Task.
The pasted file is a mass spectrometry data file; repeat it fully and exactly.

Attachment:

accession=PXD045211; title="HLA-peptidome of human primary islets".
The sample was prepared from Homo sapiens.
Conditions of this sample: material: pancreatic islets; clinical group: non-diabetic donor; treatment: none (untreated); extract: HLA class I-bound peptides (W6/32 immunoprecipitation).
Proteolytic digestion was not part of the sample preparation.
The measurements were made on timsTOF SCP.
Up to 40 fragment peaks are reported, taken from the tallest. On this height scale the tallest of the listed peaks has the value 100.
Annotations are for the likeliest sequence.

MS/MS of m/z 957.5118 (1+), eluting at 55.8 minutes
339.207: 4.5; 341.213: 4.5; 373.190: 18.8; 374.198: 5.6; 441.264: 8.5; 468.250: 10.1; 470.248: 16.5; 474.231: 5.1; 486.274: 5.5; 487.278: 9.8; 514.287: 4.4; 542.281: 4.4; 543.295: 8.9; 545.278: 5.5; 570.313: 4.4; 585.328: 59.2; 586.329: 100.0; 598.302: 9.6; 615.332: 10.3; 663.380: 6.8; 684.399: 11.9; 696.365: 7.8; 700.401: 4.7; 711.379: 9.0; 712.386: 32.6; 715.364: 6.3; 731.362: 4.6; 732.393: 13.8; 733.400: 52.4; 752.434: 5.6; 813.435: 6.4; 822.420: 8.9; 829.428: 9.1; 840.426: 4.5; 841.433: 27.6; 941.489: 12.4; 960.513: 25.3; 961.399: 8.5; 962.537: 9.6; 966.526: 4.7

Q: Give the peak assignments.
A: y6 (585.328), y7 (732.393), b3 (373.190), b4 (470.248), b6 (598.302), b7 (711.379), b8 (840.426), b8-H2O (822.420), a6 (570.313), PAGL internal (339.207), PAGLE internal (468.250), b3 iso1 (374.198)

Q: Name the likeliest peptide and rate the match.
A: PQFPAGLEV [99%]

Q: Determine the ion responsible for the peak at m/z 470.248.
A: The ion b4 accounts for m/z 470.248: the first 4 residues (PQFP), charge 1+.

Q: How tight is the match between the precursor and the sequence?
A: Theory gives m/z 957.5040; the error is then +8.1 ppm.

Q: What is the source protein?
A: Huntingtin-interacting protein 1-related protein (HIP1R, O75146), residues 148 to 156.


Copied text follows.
accession=PXD045211; title="HLA-peptidome of human primary islets".
The sample was prepared from Homo sapiens.
Conditions of this sample: material: pancreatic islets; clinical group: non-diabetic donor; treatment: none (untreated); extract: HLA class I-bound peptides (W6/32 immunoprecipitation).
Proteolytic digestion was not part of the sample preparation.
The measurements were made on timsTOF SCP.
Up to 40 fragment peaks are reported, taken from the tallest. On this height scale the tallest of the listed peaks has the value 100.
Annotations are for the likeliest sequence.

MS/MS of m/z 957.5118 (1+), eluting at 55.8 minutes
339.207: 4.5; 341.213: 4.5; 373.190: 18.8; 374.198: 5.6; 441.264: 8.5; 468.250: 10.1; 470.248: 16.5; 474.231: 5.1; 486.274: 5.5; 487.278: 9.8; 514.287: 4.4; 542.281: 4.4; 543.295: 8.9; 545.278: 5.5; 570.313: 4.4; 585.328: 59.2; 586.329: 100.0; 598.302: 9.6; 615.332: 10.3; 663.380: 6.8; 684.399: 11.9; 696.365: 7.8; 700.401: 4.7; 711.379: 9.0; 712.386: 32.6; 715.364: 6.3; 731.362: 4.6; 732.393: 13.8; 733.400: 52.4; 752.434: 5.6; 813.435: 6.4; 822.420: 8.9; 829.428: 9.1; 840.426: 4.5; 841.433: 27.6; 941.489: 12.4; 960.513: 25.3; 961.399: 8.5; 962.537: 9.6; 966.526: 4.7

Q: Give the peak assignments.
A: y6 (585.328), y7 (732.393), b3 (373.190), b4 (470.248), b6 (598.302), b7 (711.379), b8 (840.426), b8-H2O (822.420), a6 (570.313), PAGL internal (339.207), PAGLE internal (468.250), b3 iso1 (374.198)

Q: Name the likeliest peptide and rate the match.
A: PQFPAGLEV [99%]

Q: Determine the ion responsible for the peak at m/z 470.248.
A: The ion b4 accounts for m/z 470.248: the first 4 residues (PQFP), charge 1+.

Q: How tight is the match between the precursor and the sequence?
A: Theory gives m/z 957.5040; the error is then +8.1 ppm.

Q: What is the source protein?
A: Huntingtin-interacting protein 1-related protein (HIP1R, O75146), residues 148 to 156.